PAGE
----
Ukraine’s frontlines calm ahead of gas talks

March 2, 2015 6:27 am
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An instructor with the Ukrainian volunteer Azov Battalion conducts training exercises for the civilian population of Kiev on March 1, 2015/AFP
An instructor with the Ukrainian volunteer Azov Battalion conducts training exercises for the civilian population of Kiev on March 1, 2015/AFP

, KIEV, Mar 2- Ukraine’s frontlines were relatively calm ahead of high level EU mediated gas talks between Kiev and Moscow, as journalists mourned the killing by mortar fire of a Ukrainian photographer.

Kiev’s security officials said there was no fire after midnight on Ukraine’s positions and no Ukrainian soldiers had been killed over the past 24 hours. 

Security spokesman Andriy Lysenko, however, said that eight soldiers were injured after rebels shot at Kiev’s positions late Saturday, including from a tank and a grenade launcher.

The relative quiet in eastern Ukraine has set in following a shaky start a European brokered peace plan to end fighting that has killed at least 5,800 people since last April.

Both sides had begun to pull back some heavy weaponry from the frontline, with rebels claiming Sunday that they will complete the pullback by the end of the weekend.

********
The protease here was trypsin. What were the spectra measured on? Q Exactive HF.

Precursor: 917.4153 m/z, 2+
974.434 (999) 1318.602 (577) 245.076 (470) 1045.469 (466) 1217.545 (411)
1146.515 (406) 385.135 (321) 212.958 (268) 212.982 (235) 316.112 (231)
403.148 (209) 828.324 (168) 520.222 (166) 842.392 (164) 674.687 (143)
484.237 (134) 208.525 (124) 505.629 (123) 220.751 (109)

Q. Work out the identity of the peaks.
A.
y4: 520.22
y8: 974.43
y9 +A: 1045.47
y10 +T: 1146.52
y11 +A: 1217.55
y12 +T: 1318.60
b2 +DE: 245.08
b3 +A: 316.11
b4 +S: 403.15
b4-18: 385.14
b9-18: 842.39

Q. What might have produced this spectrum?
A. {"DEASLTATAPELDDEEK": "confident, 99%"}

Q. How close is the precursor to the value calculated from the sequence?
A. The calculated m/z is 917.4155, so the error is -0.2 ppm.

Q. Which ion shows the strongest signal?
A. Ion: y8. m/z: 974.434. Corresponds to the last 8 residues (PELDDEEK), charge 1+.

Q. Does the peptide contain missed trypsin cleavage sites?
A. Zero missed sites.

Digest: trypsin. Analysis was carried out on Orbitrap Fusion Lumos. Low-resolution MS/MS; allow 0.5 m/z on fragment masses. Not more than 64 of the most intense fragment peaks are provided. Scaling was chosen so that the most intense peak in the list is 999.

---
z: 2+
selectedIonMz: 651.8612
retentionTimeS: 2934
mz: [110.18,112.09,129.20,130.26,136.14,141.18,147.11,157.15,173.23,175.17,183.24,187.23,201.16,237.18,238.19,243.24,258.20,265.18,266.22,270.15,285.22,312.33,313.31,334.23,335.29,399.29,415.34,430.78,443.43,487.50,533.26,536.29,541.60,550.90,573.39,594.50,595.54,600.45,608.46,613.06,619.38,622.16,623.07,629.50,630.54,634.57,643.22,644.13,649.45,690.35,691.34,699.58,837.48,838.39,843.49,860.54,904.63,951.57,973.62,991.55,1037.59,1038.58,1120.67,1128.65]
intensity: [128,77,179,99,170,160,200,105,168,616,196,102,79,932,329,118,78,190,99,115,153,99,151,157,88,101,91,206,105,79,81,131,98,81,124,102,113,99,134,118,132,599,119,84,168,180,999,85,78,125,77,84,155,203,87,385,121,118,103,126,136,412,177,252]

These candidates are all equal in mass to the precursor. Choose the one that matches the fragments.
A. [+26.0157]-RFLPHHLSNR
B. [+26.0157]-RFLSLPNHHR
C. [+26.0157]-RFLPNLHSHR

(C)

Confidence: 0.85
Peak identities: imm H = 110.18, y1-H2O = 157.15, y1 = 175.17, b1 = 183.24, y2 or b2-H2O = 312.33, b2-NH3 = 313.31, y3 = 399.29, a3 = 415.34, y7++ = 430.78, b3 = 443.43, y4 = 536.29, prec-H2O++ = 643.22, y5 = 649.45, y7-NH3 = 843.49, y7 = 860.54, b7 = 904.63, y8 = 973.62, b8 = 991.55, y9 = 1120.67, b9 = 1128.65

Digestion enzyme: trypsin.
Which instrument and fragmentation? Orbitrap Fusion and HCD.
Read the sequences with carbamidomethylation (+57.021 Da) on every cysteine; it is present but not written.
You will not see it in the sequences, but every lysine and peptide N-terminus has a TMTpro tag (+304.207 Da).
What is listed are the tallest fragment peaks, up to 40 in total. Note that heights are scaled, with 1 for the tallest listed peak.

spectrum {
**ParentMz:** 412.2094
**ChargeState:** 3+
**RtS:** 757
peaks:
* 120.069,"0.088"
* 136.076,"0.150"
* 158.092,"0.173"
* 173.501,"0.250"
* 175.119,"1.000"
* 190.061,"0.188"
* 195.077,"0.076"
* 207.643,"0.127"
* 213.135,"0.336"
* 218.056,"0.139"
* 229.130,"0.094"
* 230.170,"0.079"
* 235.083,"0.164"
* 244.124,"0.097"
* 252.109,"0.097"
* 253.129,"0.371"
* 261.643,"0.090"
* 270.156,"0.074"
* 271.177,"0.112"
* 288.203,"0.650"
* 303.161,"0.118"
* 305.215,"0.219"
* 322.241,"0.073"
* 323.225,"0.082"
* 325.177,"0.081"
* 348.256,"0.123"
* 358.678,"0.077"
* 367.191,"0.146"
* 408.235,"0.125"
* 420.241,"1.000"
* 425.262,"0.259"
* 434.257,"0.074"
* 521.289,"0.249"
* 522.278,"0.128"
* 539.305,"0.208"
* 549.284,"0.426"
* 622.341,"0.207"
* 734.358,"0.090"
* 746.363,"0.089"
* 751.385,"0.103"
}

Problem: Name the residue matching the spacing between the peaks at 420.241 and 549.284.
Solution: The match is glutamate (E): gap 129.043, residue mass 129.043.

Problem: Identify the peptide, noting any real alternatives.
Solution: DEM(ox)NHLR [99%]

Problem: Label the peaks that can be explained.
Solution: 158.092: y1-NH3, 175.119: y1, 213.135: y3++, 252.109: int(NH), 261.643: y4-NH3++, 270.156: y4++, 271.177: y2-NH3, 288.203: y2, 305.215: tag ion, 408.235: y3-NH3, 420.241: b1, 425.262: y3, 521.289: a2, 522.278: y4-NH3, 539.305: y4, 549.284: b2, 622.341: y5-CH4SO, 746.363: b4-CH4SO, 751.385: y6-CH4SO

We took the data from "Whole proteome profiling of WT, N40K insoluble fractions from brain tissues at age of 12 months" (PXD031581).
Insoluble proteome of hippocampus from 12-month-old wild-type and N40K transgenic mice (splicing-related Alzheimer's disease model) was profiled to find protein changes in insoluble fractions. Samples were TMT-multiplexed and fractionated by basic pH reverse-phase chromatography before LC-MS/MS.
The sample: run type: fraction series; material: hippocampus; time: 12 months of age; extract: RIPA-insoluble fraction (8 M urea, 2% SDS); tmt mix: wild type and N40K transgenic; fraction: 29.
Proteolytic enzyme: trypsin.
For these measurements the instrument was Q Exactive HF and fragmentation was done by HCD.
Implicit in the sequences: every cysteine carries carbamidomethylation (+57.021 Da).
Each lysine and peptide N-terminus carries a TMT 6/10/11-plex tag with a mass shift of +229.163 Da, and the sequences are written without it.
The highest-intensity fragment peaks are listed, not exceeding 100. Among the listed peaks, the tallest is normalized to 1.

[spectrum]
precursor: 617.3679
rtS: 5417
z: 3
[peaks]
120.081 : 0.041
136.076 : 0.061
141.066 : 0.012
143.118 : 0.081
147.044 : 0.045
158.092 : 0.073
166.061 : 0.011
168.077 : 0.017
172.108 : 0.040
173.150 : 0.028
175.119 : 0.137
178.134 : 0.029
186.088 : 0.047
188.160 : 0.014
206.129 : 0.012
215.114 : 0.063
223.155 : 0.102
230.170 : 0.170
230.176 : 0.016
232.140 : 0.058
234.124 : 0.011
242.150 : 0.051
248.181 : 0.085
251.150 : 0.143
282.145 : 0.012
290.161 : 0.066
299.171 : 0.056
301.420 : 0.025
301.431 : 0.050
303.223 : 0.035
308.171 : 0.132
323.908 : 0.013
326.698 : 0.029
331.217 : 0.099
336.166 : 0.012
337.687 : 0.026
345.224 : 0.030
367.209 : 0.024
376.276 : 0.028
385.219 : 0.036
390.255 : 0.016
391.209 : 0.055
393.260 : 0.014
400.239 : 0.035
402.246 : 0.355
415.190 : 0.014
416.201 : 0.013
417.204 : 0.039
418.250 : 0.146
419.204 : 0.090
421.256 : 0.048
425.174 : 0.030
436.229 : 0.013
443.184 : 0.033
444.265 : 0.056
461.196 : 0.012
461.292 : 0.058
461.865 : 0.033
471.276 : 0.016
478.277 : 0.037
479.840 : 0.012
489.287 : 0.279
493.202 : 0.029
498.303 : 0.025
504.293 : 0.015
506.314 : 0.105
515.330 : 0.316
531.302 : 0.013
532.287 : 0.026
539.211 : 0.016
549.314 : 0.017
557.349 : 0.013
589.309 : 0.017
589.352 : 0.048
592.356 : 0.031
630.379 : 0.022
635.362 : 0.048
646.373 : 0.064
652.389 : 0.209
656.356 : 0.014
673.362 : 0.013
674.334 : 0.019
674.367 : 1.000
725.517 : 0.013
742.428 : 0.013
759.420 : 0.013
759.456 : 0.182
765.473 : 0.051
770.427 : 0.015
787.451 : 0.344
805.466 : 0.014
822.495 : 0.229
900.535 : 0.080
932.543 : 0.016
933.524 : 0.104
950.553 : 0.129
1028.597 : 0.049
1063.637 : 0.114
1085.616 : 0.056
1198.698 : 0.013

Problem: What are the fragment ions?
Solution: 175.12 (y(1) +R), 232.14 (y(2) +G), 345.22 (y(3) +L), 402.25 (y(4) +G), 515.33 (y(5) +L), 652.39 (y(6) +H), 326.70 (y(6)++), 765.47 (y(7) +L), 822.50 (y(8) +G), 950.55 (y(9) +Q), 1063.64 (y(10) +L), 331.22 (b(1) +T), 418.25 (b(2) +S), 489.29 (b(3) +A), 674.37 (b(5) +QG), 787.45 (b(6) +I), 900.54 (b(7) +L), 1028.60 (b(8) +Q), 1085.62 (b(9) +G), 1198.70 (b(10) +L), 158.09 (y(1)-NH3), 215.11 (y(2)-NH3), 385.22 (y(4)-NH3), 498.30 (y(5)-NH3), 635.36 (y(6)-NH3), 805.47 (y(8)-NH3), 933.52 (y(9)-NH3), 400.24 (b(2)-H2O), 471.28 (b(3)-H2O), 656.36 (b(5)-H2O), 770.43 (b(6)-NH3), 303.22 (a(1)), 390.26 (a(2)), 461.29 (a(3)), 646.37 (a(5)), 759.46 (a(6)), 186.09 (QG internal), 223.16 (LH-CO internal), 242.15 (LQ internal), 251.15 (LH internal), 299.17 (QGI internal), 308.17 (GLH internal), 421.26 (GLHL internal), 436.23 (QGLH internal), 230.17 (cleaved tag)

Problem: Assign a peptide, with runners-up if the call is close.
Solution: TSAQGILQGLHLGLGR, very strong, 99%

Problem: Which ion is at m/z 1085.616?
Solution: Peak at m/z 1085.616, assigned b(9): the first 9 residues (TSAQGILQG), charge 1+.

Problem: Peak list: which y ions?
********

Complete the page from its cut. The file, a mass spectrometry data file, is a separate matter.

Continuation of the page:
Monitors from the Organization for Security and Cooperation in Europe (OSCE) have reported weapons movements on both sides but say it is too early to confirm a full pull back.

Speaking at the UN Security Council Friday, the OSCE’s envoy to Ukraine Heidi Tagliavini said the current situation was at a “crossroads” where the risk of further escalation remained high despite “encouraging signs.”

US Secretary of State John Kerry arrived in Switzerland late Sunday for what looked set to be tense discussions with Russian Foreign Minister Sergei Lavrov over Ukraine, with efforts to implement a tattered ceasefire topping the agenda for the Monday morning talks.

Despite a fall in the number of violations of a truce implemented on February 15 between Russia, Ukraine and the pro Moscow rebels in the eastern part of the country, it was “too soon to tell if we are in any way out of the woods,” a State Department official travelling with Kerry told reporters.

“At this point a further pullback of heavy weapons is what’s required. There are continued violations of the agreement that we’ve also noted.”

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